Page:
I use the JOBO CPP-2 for B&W 4x5 negs and all my printing. I am very happy with it. I highly suggest the extra expense for the CPP-2 because of the cold water solenoid. My darkroom often goes well above 68 degrees and the machine automatically lets in cold tap water to adjust. Much nicer than ice bricks in the water which will then keep the heater constantly running. By the way these machines average 500 watts power consumption which is a lot! You do not have to have special plumbing. I have just run a garden hose to the back of the machine for this purpose. I have a PVC small pipe that runs through the wall of my space to bring the water in. When I am done, I just put the hose away...

Comments on service support are true; it is great. If you use Tri-X and HC110 you need to talk to the service guys about the 3010 drum because there is a slight manufacturing defect in the grooves that makes this particular film only have some slight marks of non removed anti-halation coating at one end of the negative. They are very small. They have told me that this is being corrected, but current stock has to be sold off. All other films seem to be OK.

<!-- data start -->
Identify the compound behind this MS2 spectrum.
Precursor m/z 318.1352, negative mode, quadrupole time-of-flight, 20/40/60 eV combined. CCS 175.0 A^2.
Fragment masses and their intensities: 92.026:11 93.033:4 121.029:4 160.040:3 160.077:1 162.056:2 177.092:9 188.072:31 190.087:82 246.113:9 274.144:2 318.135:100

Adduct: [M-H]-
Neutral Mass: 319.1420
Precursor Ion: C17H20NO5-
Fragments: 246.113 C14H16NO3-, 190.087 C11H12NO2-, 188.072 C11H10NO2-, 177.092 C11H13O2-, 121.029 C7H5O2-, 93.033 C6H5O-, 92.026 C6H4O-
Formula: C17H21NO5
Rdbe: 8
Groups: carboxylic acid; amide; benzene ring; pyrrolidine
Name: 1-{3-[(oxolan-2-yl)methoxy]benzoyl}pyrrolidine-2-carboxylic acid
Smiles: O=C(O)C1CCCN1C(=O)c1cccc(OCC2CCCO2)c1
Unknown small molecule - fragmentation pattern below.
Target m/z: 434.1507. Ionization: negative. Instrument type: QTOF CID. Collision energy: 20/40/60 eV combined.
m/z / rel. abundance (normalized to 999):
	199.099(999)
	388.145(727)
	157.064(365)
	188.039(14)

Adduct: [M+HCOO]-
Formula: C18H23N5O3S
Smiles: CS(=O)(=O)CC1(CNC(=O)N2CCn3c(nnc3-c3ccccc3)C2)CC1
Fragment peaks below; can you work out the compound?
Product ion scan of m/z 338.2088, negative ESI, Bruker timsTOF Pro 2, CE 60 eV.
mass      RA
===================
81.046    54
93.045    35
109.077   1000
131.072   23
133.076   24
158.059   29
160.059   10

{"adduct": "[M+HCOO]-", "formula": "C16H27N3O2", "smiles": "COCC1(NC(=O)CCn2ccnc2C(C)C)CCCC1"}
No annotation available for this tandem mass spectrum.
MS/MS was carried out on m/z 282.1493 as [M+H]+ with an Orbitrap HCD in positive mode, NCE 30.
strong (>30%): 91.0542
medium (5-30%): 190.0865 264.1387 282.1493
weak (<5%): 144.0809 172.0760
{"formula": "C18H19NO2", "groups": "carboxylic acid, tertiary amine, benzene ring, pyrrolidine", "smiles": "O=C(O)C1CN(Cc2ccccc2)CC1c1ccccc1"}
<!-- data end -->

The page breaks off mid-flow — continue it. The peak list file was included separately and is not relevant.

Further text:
Comments about dilute developers are correct. My HC110 has to be very diluted to get all my zone system numbers correct on testing and therefore because of the one liter limit on fluid in the 3010 drum and because of capacity limitations, I can only develop 4 4x5 negs at a time despite there being slots for 10 negs in the tank. All in all I am happy especially with being able to work in the light and no smelling fumes at all. My wife who has the good nose in the family says that it is odorless...

Email me if any other questions.


-- Scott Jones (, July 17, 2001.

I've been tempted to pick up a used CPE-2 at my local shop every time they have them, but I haven't done it yet. I can't justify the more expensive processors. However, I do use a Jobo 4x5 tank and reel and use it to develop manually. It's great. I find it to be reproducible and easy. The fact that it produces such good results manually makes me want to try one of the processors.


-- Dave Willis (, July 17, 2001.